if there is a myth its not compaction its that snakes are regularly consuming the substrate they live on, they have a biology suited for accidental and minimal substrate ingestion, that is contaminant free mind you. captivity is the opposite, their ingesting larger amounts of foreign matter alien to their biology, ie a hognose did not evolve to pass wood pulp or coconut husk and it should not be assumed it can be done without consequence over the animals lifespan, as we have no idea what compounds a snakes stomach acid can leech from these "natural" substrates.

another point, papers and their like have their place in quarantine enclosures mite treatment enclosures etc. the comparison between what animals live on in the wild and the substrates (and parameters around them) offered in captivity is flawed, soil in a wooden cage is not wild replication and it should not be assumed that anything that happens thereafter is "natural" and consequence free.

rgds
ed
you wont have tis problem if you take the snake out of its main container and put it in a separate container where you feed it the the substrate "myth" doesn't happen because its prey is no where near the "problem substrate"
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Old 04-11-2019, 02:13 PM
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Zappy, welcome to the forum.

The topic of feeding in viv or removing the animal to a "feeding tub" has been debated to death on the forum. If you use the "search this forum" function, or browse through the pages you will be able to read the opinions of other members, and maybe you'll understand the reasons why people do not advocate doing this, especially when it comes to large or potentially food focused snakes.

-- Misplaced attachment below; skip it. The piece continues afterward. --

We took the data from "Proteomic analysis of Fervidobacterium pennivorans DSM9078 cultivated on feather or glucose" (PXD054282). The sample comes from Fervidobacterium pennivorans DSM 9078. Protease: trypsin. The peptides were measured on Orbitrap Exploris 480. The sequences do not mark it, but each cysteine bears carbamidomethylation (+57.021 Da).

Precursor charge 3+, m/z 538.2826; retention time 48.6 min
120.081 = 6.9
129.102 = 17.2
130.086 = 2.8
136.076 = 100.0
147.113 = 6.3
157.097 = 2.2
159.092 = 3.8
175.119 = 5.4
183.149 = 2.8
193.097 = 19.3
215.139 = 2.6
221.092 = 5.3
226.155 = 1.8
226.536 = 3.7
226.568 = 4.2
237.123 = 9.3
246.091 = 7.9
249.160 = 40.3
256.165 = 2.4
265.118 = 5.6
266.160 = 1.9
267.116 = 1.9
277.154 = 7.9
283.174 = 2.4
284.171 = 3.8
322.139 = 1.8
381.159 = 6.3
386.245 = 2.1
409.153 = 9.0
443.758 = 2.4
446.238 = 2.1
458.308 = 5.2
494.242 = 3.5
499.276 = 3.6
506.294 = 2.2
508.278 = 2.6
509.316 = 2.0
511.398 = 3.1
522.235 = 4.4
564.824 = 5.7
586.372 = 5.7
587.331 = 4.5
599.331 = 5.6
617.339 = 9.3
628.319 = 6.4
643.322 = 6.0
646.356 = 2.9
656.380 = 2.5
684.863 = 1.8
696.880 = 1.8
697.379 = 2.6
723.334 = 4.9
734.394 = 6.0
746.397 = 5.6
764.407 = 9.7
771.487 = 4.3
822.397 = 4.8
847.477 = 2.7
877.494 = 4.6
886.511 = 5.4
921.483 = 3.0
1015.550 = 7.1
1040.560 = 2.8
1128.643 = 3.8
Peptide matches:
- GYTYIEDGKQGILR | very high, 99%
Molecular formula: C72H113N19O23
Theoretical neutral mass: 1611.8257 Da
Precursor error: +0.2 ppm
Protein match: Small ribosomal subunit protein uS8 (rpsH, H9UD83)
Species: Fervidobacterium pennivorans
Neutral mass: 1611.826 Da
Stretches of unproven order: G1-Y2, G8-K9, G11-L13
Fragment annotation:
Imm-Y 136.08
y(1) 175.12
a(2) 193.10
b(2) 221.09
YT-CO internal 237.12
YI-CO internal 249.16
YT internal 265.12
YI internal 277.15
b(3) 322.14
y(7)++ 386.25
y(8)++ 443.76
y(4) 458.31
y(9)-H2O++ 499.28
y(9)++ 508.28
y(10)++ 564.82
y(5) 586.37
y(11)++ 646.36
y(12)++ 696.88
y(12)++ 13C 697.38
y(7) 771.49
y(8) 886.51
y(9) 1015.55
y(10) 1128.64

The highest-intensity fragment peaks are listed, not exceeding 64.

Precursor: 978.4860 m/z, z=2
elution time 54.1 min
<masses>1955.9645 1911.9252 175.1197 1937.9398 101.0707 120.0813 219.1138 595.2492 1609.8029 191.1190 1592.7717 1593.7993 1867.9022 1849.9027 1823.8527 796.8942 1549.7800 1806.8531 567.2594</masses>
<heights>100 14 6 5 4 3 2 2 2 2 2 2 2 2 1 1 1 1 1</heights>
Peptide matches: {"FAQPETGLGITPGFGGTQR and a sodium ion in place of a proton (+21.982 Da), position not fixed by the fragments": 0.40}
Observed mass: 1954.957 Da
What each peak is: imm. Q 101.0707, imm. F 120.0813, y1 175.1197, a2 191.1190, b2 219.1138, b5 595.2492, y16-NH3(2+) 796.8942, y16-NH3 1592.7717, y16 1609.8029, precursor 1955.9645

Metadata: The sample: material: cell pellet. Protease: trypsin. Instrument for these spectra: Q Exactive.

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Old 04-11-2019, 08:48 PM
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Dear Zappy,
I believe moving your snakes into a “feeding container” only causes stress.
You should not handle a snake for 2-3 days after they’ve been fed due to the risk of regurgitation. This could very easily disrupt a snake’s very delicate digestive system. When it comes to large snakes such as Burmese and reticulated pythons, anacondas and boa constrictors, you have to be very cautious. I made the mistake of touching my Burmese python after she had just finished eating, due to the fact that she was still in feeding mode I ended up with black and blue fingers. Although she would never bite out of anger or aggression she certainly would bite and constrict if she confuses someone for a bit of food. Thankfully she was only 8ft at the time and I was rather inexperienced, she’s not 17ft and if I were to make the same mistake the best case scenario would be a broken arm. Large snake keepers have died due to feeding mistakes.
Your snake does not need a separate container for food, they should be left alone before, during and after feeding. I’ve used this method for years and haven’t had a problem. That’s simply my opinion and experience though. If it works for you that’s fantastic. Welcome to the forum!